In these troubled times, the world could use a spoonful of the milk of human kindness–or at least the milk soup of Swiss diplomacy. This timely article describes the early modern legend of Milchsuppe, a soup made of milk and bread which has been nicknamed ‘Switzerland in a bowl’, and regarded as Swiss as fondue, raclette, or muesli (but not the dishes served in Swiss Chalet, the Canadian restaurant chain which began in 1954 on 234 Bloor St. W in Toronto, aka ‘New York run by the Swiss’ (according to Peter Ustinov); nor puffy ‘fun-do’s’, which were introduced to Switzerland from the hirsute peoples migrating from ‘Hair-airy’, Zimbabwe, much less the ‘rack-lette’ of the so-called ‘mini Spanish Inquisition’ or the ‘mews-Lee’ eaten during the brief reign of the timid Feline Emperor of Korea, now forgotten).
Milchsuppe, the story goes, was created in 1529 at what became known as the Milchsuppestein (‘milk soup pasture’). A Protestant army from Zürich, followers of the theologian Ulrich Zwingli (who were given to ‘zwinging’ from one sect to another), confronted the forces from Zug (who naturally came by train) and other Catholic cantons in southern Switzerland. (Such religious divisions, it seems, overcame their common language–Canton-ese.) At the border of the Protestant and Catholic territories, however, peace (and pieces of bread) boiled to the surface. According to pastor-historian (and pasture-historian) Susanne Wey-Korthals, ‘[n]egotiations continued, but to the amazement of everyone, the infantry brokered their own truce over a cooking pot while on the battlefield….Naturally, they were hungry after the long march, and Zürich had plenty of bread and salt, while Zug had a surplus of milk from its farms. From that the legend was born.’ While the milk soup milksopping did not end the conflict (like Swiss cheese, the armistice was full of holes), the dish nevertheless became a national icon and symbol of Swiss diplomacy. Who could have foreseen that early modern Milchsuppe would gush forth into a bovine love-in of lait-ent (albeit soupy) sediments of broth-early (especially if cooked at the crack of dawn) love for each udder?
On this warm and hearty (if not quite cheesy) note, let us raise milky toasts (but not milquetoasts) to this year’s EMSP Honours Thesis writers, who have just defended their magna opera! The theses and their authors include the following EMSP graduates, who were definitely not panned by critics, but have kindly consented to being punned by the Director:
Beth Hawco wrote on ‘The role of African Attendants in the Dutch seventeenth-century Still Life’, as ‘Symbols of wealth, status, and imperial mastery’. She wisely steered away from the indomitable and imperialistic if oddly static metallic parasites infesting the hairpieces of Leideners in the period, known as Dutch ‘steel lice’.
Sam Gleave Riemann pondered ‘Madness and Music in Christopher Smart’s Jubilate Agno‘. Sam focused on the antiphonal ‘Let’ and ‘For’ structure of this enigmatic poem. We can clearly see, then, why this eighteenth-century English poet was sent to Bedlam, London’s notorious madhouse: respectable middle-class Brits could not figure out how to use a ‘Smart antiphone’.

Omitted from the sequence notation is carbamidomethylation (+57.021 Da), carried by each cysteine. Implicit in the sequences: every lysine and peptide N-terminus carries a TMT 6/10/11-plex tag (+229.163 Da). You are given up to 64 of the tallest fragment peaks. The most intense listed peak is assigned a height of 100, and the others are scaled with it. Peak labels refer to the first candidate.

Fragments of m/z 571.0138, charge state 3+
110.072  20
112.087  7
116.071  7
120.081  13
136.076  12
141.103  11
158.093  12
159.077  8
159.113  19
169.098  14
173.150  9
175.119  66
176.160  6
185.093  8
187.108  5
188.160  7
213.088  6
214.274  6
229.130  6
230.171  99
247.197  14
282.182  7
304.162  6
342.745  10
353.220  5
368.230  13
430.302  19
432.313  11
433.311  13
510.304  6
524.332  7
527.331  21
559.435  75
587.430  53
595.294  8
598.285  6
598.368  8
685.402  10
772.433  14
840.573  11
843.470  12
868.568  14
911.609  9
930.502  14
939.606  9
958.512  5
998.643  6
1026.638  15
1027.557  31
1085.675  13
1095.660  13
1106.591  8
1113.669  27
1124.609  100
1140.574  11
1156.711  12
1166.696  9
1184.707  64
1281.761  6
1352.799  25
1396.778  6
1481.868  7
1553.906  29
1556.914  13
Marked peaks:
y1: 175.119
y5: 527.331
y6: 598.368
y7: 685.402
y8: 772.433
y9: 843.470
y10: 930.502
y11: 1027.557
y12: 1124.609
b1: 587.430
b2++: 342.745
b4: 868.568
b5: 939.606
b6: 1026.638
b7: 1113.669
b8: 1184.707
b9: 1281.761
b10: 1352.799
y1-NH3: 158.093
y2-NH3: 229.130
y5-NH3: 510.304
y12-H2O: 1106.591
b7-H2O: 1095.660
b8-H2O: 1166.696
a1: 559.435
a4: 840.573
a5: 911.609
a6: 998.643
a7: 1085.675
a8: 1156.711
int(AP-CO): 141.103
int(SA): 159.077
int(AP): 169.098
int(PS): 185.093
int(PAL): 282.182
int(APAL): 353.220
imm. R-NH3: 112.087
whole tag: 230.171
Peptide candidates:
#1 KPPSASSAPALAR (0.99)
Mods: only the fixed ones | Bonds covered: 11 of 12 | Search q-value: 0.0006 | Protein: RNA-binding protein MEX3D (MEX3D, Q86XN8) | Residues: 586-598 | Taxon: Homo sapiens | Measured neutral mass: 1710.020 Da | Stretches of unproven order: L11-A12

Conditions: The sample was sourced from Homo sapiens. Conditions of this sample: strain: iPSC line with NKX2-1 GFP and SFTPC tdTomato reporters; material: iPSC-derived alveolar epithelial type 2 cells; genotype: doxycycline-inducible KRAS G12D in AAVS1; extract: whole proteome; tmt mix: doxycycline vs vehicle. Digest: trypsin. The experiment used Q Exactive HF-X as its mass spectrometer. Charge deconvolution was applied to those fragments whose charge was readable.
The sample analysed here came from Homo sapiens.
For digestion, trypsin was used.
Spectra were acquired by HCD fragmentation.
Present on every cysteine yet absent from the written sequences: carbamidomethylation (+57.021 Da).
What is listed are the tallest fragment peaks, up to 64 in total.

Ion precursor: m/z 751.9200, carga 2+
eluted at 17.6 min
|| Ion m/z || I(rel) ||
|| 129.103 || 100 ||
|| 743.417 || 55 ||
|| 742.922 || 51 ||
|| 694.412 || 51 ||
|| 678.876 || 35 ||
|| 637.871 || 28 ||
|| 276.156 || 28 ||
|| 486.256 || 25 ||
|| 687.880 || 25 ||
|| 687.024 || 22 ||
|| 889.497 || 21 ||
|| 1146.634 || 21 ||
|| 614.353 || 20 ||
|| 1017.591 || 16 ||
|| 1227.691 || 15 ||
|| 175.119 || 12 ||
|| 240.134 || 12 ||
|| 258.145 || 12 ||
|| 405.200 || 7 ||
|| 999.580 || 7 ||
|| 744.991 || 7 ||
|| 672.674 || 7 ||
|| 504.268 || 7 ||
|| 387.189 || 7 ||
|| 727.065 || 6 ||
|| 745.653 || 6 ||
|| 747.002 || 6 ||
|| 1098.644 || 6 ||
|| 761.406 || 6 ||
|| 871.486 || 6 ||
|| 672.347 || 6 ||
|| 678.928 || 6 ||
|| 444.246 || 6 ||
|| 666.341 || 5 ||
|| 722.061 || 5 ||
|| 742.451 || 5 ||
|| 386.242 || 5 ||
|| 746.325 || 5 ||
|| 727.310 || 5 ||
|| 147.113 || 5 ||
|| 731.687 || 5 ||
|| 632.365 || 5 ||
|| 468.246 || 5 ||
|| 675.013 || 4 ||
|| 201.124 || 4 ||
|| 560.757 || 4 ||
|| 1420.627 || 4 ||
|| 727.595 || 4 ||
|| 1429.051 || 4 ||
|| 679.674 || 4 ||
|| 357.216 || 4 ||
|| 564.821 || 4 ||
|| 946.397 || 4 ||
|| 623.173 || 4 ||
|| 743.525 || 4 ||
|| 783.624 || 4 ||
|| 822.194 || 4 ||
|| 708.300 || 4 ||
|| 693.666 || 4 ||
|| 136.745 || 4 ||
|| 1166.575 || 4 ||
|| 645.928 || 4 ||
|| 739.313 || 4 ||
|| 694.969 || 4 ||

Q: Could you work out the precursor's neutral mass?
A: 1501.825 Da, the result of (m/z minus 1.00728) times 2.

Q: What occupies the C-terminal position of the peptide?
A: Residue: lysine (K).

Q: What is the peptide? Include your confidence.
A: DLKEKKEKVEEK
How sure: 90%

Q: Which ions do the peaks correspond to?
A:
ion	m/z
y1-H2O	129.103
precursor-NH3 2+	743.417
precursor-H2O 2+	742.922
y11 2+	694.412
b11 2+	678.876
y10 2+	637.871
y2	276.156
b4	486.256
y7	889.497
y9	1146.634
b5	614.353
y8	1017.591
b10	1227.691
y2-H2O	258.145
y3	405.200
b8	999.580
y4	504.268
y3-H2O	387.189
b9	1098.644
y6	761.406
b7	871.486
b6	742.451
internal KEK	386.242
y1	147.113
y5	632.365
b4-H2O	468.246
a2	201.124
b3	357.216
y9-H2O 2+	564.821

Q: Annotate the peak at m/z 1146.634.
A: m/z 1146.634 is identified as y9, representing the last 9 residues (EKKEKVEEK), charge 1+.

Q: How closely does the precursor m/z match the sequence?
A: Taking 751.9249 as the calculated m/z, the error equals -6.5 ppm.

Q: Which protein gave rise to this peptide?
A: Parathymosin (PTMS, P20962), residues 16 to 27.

Molly Rookwood examined ‘How Jane Austen uses the marriage plot to critique an unequal society’. This English novelist’s bitterness over social inequality was doubtless due not only to the unhappiness of early nineteenth-century marriages, but also her own money problems–particularly given her failed business ventures, including a factory manufacturing fragrant kitty litter enabling customers’ minor cost-saving (‘Scent-sand Cents Ability’); a business which stabled horses while their riders indulged in tense games of roulette (‘Bridle and Pressure-dice’); and a questionable dating service specialising in European clients seeking to meet inhabitants of the world’s largest continent (‘Pursue-Asian’).
Hannah Sparwasser Soroka‘s thesis was devoted to ‘Religion and Salvation in Spinoza’s Thought’, showing how this Dutch thinker’s philosophical system cannot simply be characterised as ‘Jewish’ or ‘Christian’. She also argued against interpretations of Spinoza as an estoteric unbeliever. Hannah could have added that he surely did not keep a hidden stash of albums with the music of Michael Jackson, Prince, or Madonna, as he was not a secret ‘eighties-ist’.
Verity Thomson treated of ‘Menno Simons, Martin Luther, and secular authority in Contending Reform movements’. Unlike the spiritual founder of the Mennonites, Luther was known as a ‘Magisterial Reformer’ given the patronage of German princes of what became a state-church. Less well-known was Luther’s hobby of pulling rabbits out of hats and sawing Catholics in half (though not reassembling them) before courtly audiences while ascending or descending the steps of their noble residences: for this, he was called a ‘Magic Stairial Performer’.
Daniel Whitten probed ‘The Implementation of Settler Colonialism in Ireland’, particularly in the early seventeenth-century Ulster Plantation. This period also witnessed King James I’s commissioning of the mixed offspring of large, long-haired, and rigid dogs from Britain and Ulster to replace comma splices with punctuation marks that separate sentence clauses when the latter expand upon the former, in a process known as ‘Anglo-Irish Setter Colon-ism.’
Congratulations to these authors on their varied and thoughtful EMSP Honours Theses (and their supervisors), and for surviving the pun-ishment (largely my fault) of the Thesis Colloquia!
‘Til next week,
Director, Early Modern Studies Program